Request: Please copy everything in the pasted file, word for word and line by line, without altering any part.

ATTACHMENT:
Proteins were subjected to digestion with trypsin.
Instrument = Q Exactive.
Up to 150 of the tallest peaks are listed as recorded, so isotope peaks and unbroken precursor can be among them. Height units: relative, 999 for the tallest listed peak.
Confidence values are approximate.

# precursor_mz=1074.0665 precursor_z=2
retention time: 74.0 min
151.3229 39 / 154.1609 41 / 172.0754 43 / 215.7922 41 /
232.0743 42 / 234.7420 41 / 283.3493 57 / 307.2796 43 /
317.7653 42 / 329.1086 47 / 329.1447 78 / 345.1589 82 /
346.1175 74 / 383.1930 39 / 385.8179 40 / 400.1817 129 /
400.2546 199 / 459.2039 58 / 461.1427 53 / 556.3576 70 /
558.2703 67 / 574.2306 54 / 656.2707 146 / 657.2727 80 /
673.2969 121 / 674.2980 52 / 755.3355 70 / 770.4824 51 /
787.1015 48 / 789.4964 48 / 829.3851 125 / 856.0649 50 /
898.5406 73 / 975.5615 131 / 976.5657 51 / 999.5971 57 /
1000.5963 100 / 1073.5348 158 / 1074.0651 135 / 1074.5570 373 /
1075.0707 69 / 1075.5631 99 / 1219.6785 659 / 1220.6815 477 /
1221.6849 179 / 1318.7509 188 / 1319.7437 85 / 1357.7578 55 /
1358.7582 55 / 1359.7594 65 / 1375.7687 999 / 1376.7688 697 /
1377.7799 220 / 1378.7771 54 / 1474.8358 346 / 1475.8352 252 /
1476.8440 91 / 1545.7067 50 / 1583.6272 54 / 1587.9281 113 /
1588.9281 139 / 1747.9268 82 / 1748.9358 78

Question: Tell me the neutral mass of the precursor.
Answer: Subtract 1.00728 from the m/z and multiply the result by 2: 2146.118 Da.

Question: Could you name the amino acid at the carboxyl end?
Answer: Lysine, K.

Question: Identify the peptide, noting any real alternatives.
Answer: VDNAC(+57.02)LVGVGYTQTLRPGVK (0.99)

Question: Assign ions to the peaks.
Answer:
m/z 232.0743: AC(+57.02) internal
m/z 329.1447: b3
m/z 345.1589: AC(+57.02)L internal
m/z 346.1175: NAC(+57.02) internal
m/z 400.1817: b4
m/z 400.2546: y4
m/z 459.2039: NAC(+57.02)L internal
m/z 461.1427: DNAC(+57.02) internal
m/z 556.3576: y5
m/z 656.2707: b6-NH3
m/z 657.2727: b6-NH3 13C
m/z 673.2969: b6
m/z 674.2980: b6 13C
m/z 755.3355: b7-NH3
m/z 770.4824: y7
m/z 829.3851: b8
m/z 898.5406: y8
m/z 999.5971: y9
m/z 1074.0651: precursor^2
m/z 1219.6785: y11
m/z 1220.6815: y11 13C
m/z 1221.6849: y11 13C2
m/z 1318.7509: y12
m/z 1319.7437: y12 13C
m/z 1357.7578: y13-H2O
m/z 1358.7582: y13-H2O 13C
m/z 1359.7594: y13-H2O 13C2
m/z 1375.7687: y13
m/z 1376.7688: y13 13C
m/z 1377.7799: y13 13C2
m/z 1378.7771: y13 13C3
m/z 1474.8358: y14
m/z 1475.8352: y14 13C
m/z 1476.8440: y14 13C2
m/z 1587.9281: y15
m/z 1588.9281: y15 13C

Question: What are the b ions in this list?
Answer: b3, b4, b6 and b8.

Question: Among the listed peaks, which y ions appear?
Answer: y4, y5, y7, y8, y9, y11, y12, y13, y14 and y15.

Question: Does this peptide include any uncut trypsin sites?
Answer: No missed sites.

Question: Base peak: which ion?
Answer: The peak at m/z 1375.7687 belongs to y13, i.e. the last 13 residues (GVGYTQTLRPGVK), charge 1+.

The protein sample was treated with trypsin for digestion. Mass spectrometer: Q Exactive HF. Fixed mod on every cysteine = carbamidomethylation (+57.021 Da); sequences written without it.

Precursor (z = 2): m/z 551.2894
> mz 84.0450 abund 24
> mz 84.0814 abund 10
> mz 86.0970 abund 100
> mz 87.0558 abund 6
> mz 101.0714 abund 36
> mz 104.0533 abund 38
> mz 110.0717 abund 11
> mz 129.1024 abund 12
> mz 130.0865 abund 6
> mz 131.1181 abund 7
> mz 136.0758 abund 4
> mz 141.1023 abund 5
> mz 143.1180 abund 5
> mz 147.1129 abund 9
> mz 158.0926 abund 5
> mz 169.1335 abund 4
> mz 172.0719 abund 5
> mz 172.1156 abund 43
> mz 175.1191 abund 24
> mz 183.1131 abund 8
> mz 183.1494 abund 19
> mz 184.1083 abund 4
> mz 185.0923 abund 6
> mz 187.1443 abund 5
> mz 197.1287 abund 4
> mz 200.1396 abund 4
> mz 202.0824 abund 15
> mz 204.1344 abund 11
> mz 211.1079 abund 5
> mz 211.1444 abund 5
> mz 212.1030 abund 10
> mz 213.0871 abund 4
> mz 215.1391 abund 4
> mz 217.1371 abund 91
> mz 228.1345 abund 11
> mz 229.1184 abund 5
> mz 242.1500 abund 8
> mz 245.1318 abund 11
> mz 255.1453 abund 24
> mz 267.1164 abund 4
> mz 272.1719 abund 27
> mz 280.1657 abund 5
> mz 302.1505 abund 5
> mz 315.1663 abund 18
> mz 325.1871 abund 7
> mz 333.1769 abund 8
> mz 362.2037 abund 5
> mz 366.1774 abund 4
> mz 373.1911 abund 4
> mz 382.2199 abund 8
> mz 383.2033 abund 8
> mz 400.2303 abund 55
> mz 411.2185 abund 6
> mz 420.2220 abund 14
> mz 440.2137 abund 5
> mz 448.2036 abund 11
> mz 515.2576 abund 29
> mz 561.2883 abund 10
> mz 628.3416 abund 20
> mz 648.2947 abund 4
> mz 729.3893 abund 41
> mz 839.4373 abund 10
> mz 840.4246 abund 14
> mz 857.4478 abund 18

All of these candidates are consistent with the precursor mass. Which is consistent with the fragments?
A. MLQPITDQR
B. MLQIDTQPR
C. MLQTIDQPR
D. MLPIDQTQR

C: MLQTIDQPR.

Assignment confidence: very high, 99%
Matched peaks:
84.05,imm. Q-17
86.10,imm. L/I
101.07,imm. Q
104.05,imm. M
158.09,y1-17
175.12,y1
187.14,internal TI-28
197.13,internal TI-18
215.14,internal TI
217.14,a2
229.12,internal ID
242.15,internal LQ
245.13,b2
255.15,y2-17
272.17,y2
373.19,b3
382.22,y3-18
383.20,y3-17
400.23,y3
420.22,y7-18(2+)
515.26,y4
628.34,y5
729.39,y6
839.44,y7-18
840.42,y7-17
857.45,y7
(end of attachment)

Proteins were subjected to digestion with trypsin.
Instrument = Q Exactive.
Up to 150 of the tallest peaks are listed as recorded, so isotope peaks and unbroken precursor can be among them. Height units: relative, 999 for the tallest listed peak.
Confidence values are approximate.

# precursor_mz=1074.0665 precursor_z=2
retention time: 74.0 min
151.3229 39 / 154.1609 41 / 172.0754 43 / 215.7922 41 /
232.0743 42 / 234.7420 41 / 283.3493 57 / 307.2796 43 /
317.7653 42 / 329.1086 47 / 329.1447 78 / 345.1589 82 /
346.1175 74 / 383.1930 39 / 385.8179 40 / 400.1817 129 /
400.2546 199 / 459.2039 58 / 461.1427 53 / 556.3576 70 /
558.2703 67 / 574.2306 54 / 656.2707 146 / 657.2727 80 /
673.2969 121 / 674.2980 52 / 755.3355 70 / 770.4824 51 /
787.1015 48 / 789.4964 48 / 829.3851 125 / 856.0649 50 /
898.5406 73 / 975.5615 131 / 976.5657 51 / 999.5971 57 /
1000.5963 100 / 1073.5348 158 / 1074.0651 135 / 1074.5570 373 /
1075.0707 69 / 1075.5631 99 / 1219.6785 659 / 1220.6815 477 /
1221.6849 179 / 1318.7509 188 / 1319.7437 85 / 1357.7578 55 /
1358.7582 55 / 1359.7594 65 / 1375.7687 999 / 1376.7688 697 /
1377.7799 220 / 1378.7771 54 / 1474.8358 346 / 1475.8352 252 /
1476.8440 91 / 1545.7067 50 / 1583.6272 54 / 1587.9281 113 /
1588.9281 139 / 1747.9268 82 / 1748.9358 78

Question: Tell me the neutral mass of the precursor.
Answer: Subtract 1.00728 from the m/z and multiply the result by 2: 2146.118 Da.

Question: Could you name the amino acid at the carboxyl end?
Answer: Lysine, K.

Question: Identify the peptide, noting any real alternatives.
Answer: VDNAC(+57.02)LVGVGYTQTLRPGVK (0.99)

Question: Assign ions to the peaks.
Answer:
m/z 232.0743: AC(+57.02) internal
m/z 329.1447: b3
m/z 345.1589: AC(+57.02)L internal
m/z 346.1175: NAC(+57.02) internal
m/z 400.1817: b4
m/z 400.2546: y4
m/z 459.2039: NAC(+57.02)L internal
m/z 461.1427: DNAC(+57.02) internal
m/z 556.3576: y5
m/z 656.2707: b6-NH3
m/z 657.2727: b6-NH3 13C
m/z 673.2969: b6
m/z 674.2980: b6 13C
m/z 755.3355: b7-NH3
m/z 770.4824: y7
m/z 829.3851: b8
m/z 898.5406: y8
m/z 999.5971: y9
m/z 1074.0651: precursor^2
m/z 1219.6785: y11
m/z 1220.6815: y11 13C
m/z 1221.6849: y11 13C2
m/z 1318.7509: y12
m/z 1319.7437: y12 13C
m/z 1357.7578: y13-H2O
m/z 1358.7582: y13-H2O 13C
m/z 1359.7594: y13-H2O 13C2
m/z 1375.7687: y13
m/z 1376.7688: y13 13C
m/z 1377.7799: y13 13C2
m/z 1378.7771: y13 13C3
m/z 1474.8358: y14
m/z 1475.8352: y14 13C
m/z 1476.8440: y14 13C2
m/z 1587.9281: y15
m/z 1588.9281: y15 13C

Question: What are the b ions in this list?
Answer: b3, b4, b6 and b8.

Question: Among the listed peaks, which y ions appear?
Answer: y4, y5, y7, y8, y9, y11, y12, y13, y14 and y15.

Question: Does this peptide include any uncut trypsin sites?
Answer: No missed sites.

Question: Base peak: which ion?
Answer: The peak at m/z 1375.7687 belongs to y13, i.e. the last 13 residues (GVGYTQTLRPGVK), charge 1+.

The protein sample was treated with trypsin for digestion. Mass spectrometer: Q Exactive HF. Fixed mod on every cysteine = carbamidomethylation (+57.021 Da); sequences written without it.

Precursor (z = 2): m/z 551.2894
> mz 84.0450 abund 24
> mz 84.0814 abund 10
> mz 86.0970 abund 100
> mz 87.0558 abund 6
> mz 101.0714 abund 36
> mz 104.0533 abund 38
> mz 110.0717 abund 11
> mz 129.1024 abund 12
> mz 130.0865 abund 6
> mz 131.1181 abund 7
> mz 136.0758 abund 4
> mz 141.1023 abund 5
> mz 143.1180 abund 5
> mz 147.1129 abund 9
> mz 158.0926 abund 5
> mz 169.1335 abund 4
> mz 172.0719 abund 5
> mz 172.1156 abund 43
> mz 175.1191 abund 24
> mz 183.1131 abund 8
> mz 183.1494 abund 19
> mz 184.1083 abund 4
> mz 185.0923 abund 6
> mz 187.1443 abund 5
> mz 197.1287 abund 4
> mz 200.1396 abund 4
> mz 202.0824 abund 15
> mz 204.1344 abund 11
> mz 211.1079 abund 5
> mz 211.1444 abund 5
> mz 212.1030 abund 10
> mz 213.0871 abund 4
> mz 215.1391 abund 4
> mz 217.1371 abund 91
> mz 228.1345 abund 11
> mz 229.1184 abund 5
> mz 242.1500 abund 8
> mz 245.1318 abund 11
> mz 255.1453 abund 24
> mz 267.1164 abund 4
> mz 272.1719 abund 27
> mz 280.1657 abund 5
> mz 302.1505 abund 5
> mz 315.1663 abund 18
> mz 325.1871 abund 7
> mz 333.1769 abund 8
> mz 362.2037 abund 5
> mz 366.1774 abund 4
> mz 373.1911 abund 4
> mz 382.2199 abund 8
> mz 383.2033 abund 8
> mz 400.2303 abund 55
> mz 411.2185 abund 6
> mz 420.2220 abund 14
> mz 440.2137 abund 5
> mz 448.2036 abund 11
> mz 515.2576 abund 29
> mz 561.2883 abund 10
> mz 628.3416 abund 20
> mz 648.2947 abund 4
> mz 729.3893 abund 41
> mz 839.4373 abund 10
> mz 840.4246 abund 14
> mz 857.4478 abund 18

All of these candidates are consistent with the precursor mass. Which is consistent with the fragments?
A. MLQPITDQR
B. MLQIDTQPR
C. MLQTIDQPR
D. MLPIDQTQR

C: MLQTIDQPR.

Assignment confidence: very high, 99%
Matched peaks:
84.05,imm. Q-17
86.10,imm. L/I
101.07,imm. Q
104.05,imm. M
158.09,y1-17
175.12,y1
187.14,internal TI-28
197.13,internal TI-18
215.14,internal TI
217.14,a2
229.12,internal ID
242.15,internal LQ
245.13,b2
255.15,y2-17
272.17,y2
373.19,b3
382.22,y3-18
383.20,y3-17
400.23,y3
420.22,y7-18(2+)
515.26,y4
628.34,y5
729.39,y6
839.44,y7-18
840.42,y7-17
857.45,y7